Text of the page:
Mathilde Alanic: Shine! (part thirty-eight)
Once in her room, Annie began to undress. Then, suddenly exhausted, lacking courage or strength, she threw herself onto a chair, leaned against the marble of her dressing table, and remained in a state of numbness, her forehead in her hands.
Some time later, the light steps of Annik were heard on the stairs. Through the keyhole, a gentle question: “Mother says you aren’t well. Would you like a compress, or a cup of tea?”
“Nothing at all, dear!” Annie answered from where she sat. “A day in the sun, and then so much exercise, it was too much… Rest and quiet will put me right.”
“Oh, what a shame, these wicked migraines! But we had fun, didn’t we?”
“Loads! The festival was charming. Goodnight, dear little Annik! Have lovely dreams!”
The footsteps went away. At the landing, a door closed. Annie returned to inertia, curling up in her chair, her head empty of thought.
For a long while, she kept still. Then her crumpled spine straightened. Her gaze wandered to the mirror, and fixed there; she felt seized with a strange curiosity, and studied the face whose eyes questioned her. Who is this girl, with the blonde strands snaking out from the lace cap? What are those blue eyes dreaming of, the pupils dilated, dark like caves?
And what will they dream of, those young girls who danced the ridée, when they are in their cottages, undoing their pretty coiffes, disordered by the night wind?
It was easy to guess. And Annik, in the room next door, unfastening the coils of her hair; that openhearted girl, still with her reserve of dignity—doesn’t Annik smile with joy, remembering her eloquent young man?
The call of love. Everyone yields. Everyone, so pitiful, so foolish…
Of course, such girls are to be pitied!
A singular sense of isolation froze Annie to the marrow. She quavered to meet her own eyes…more than ever the image seemed disturbing and new. She thought of Musset, of Perdican’s rebuke to his cold lover—
“You are a monster of pride, Camille! You are young! And you deny love!”
Did Annie deserve these words herself?
Today, in the midst of lighthearted celebration, among exuberant youth, love had surrounded her. But she had shuddered, haughty as Camille, at its troubling approach. Self-deception had kept her from seeing; she saw now, delights put aside. It was enough to think of the endearing innocence of Annik and Jean Drézanno, to understand the sweetness of true love, of abandonment between souls, one to another.
Had her attachment to Sylvain been love? Perhaps. But a thing unexpected had revealed itself today. Something more powerful, more profound, than all Annie had known. Her heart could wake, hers as well! Did she dare plumb this feeling to its depths?
Abruptly, she stood, and stretched her stiff limbs. “This festival has addled my head! Pleasures fill me with sadness! Well, I won’t get carried away…I’ve had three happy weeks. And in eight days it will be over.”
October despoiled the circumscribed chestnut, that climbed in despair from the courtyard of four houses. Each time her eyes strayed from her writing, Annie saw a dried leaf glide from branch to branch, down to the naked lawn, where it lay like an old deerskin glove. The novelist was trying to project another scene altogether on the screen of her imagination, then onto her paper. The interior of a Breton farm, the longhaired peasant seated at the table with his feet crossed, speaking to a gentleman in a fashionable coat, wide-lapelled, his jabot tied high—he was the chateau’s harpsichordist recounting for Le Goël a feast of the Federation.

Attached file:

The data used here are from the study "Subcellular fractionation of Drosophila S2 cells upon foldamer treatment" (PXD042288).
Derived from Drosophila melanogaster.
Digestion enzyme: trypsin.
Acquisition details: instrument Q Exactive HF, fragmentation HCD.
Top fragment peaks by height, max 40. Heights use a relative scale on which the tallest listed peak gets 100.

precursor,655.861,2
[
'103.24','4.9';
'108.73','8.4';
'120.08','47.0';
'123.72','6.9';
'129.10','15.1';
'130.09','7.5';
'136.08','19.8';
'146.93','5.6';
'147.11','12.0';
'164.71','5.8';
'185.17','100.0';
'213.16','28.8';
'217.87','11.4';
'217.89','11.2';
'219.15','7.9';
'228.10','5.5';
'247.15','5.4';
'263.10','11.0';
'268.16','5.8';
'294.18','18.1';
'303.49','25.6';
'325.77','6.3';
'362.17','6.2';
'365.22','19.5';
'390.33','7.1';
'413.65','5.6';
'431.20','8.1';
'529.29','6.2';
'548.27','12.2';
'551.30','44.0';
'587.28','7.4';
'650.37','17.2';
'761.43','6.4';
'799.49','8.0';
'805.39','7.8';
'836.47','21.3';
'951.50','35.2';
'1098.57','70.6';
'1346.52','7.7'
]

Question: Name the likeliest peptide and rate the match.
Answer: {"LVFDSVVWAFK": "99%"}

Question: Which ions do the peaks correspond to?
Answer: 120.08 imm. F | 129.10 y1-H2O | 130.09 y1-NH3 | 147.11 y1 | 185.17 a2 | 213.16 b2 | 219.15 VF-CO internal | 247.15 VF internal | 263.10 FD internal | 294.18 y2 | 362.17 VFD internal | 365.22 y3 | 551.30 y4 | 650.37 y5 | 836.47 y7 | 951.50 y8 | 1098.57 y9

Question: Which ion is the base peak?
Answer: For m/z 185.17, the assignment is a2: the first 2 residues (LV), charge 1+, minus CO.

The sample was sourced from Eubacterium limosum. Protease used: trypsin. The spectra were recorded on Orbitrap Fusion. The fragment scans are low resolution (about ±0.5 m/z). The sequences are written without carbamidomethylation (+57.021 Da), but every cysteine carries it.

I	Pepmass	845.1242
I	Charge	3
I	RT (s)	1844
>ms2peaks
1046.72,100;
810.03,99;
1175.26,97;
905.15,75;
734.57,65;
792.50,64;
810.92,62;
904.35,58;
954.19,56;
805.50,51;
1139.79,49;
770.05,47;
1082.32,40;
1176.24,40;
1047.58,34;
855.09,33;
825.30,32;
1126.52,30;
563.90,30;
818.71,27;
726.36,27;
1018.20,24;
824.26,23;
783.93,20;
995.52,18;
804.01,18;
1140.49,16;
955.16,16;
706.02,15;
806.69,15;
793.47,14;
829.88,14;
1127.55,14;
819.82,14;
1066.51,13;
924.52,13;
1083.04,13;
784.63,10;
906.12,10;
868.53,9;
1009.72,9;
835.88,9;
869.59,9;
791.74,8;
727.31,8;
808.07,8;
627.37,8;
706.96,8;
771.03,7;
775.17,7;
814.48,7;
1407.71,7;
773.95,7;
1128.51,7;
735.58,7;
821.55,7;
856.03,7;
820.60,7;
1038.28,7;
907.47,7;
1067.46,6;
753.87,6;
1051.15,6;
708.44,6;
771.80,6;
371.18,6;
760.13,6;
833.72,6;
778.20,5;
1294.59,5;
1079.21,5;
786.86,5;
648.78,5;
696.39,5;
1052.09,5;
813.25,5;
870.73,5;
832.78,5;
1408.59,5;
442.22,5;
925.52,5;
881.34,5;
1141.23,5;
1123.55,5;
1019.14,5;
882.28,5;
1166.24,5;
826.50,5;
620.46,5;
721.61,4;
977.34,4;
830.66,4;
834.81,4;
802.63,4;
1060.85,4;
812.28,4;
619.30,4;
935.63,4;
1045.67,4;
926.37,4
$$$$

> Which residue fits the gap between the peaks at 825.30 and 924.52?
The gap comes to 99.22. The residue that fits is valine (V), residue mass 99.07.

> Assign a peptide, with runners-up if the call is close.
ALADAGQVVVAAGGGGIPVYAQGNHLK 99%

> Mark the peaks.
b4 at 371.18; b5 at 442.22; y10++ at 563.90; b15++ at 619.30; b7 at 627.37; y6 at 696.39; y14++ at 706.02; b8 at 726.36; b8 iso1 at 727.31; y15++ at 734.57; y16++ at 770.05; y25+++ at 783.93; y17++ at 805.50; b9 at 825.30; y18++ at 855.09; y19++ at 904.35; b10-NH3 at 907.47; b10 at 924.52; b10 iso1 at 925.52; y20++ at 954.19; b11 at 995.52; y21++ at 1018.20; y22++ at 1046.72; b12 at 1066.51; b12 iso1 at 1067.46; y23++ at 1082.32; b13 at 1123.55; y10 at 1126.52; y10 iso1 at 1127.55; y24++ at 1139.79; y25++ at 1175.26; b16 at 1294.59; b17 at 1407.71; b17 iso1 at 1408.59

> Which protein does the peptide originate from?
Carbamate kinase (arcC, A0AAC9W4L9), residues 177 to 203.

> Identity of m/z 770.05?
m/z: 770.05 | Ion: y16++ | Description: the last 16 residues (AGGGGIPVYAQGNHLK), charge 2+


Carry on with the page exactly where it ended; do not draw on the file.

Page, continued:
But every fifteen minutes, a knock at the door interrupted the evocation of her world.
“Mam’selle!” the chambermaid threw at her, making use of the door’s slight opening. “Here is the post!”
“Mam’selle! It’s the laundress, asking for your linens!”
These breaks were digging holes in her worktime concentration. Next, a huge insect’s dizzy flight tore apart the web a spider had been steadfastly repairing.
Annie, at the end of her patience, put down her pen. “There is no rhyme or reason in it! I might as well give up, I’ll get nothing worthwhile done this morning. And after that stupid headache that kept me down yesterday! A little exercise is what I need. I’ll go to the rue Saint-Simon, where the correspondence must be piling up, after two days.”
In a minute, she had put on a jacket, grabbed her hat, and left her room. In the corridor she met Winifred, coming from the kitchen, an iron in her hand.
“Bonjour, darling! I have a blouse to press. Then I’ve got to run! Mme Fougerays is due to arrive this evening from Holland. I’m off to wait for her at the Gare du Nord.”
“How nice for you! Life goes on! In three days or more, the Conans will return to Paris.”
“Oh! It’s so good to see the people we love! But your time will be taken up, dear. Your novel will suffer.”
“No. Busyness gets me going. My brain falls asleep.”
“Does it! Well, my iron is cooling off. Goodbye, goodbye!” And Winifred disappeared into her room.
Reaching the street, Annie moved without thinking, along the way her feet habitually followed. Walking often helped her ideas bloom. But this morning, she waited in vain for the creative jolt. The project, that ought to have colored all her perceptions, floated dimly in the clouds.
“I drank in too much sun at Kergrist. I had too much freedom… And for me, too much kindness. I’ve picked up the habit of laziness, and forgotten how to do serious work.”
(2021, translation, Stephanie Foster; 1922, Mathilde Alanic, Rayonne!)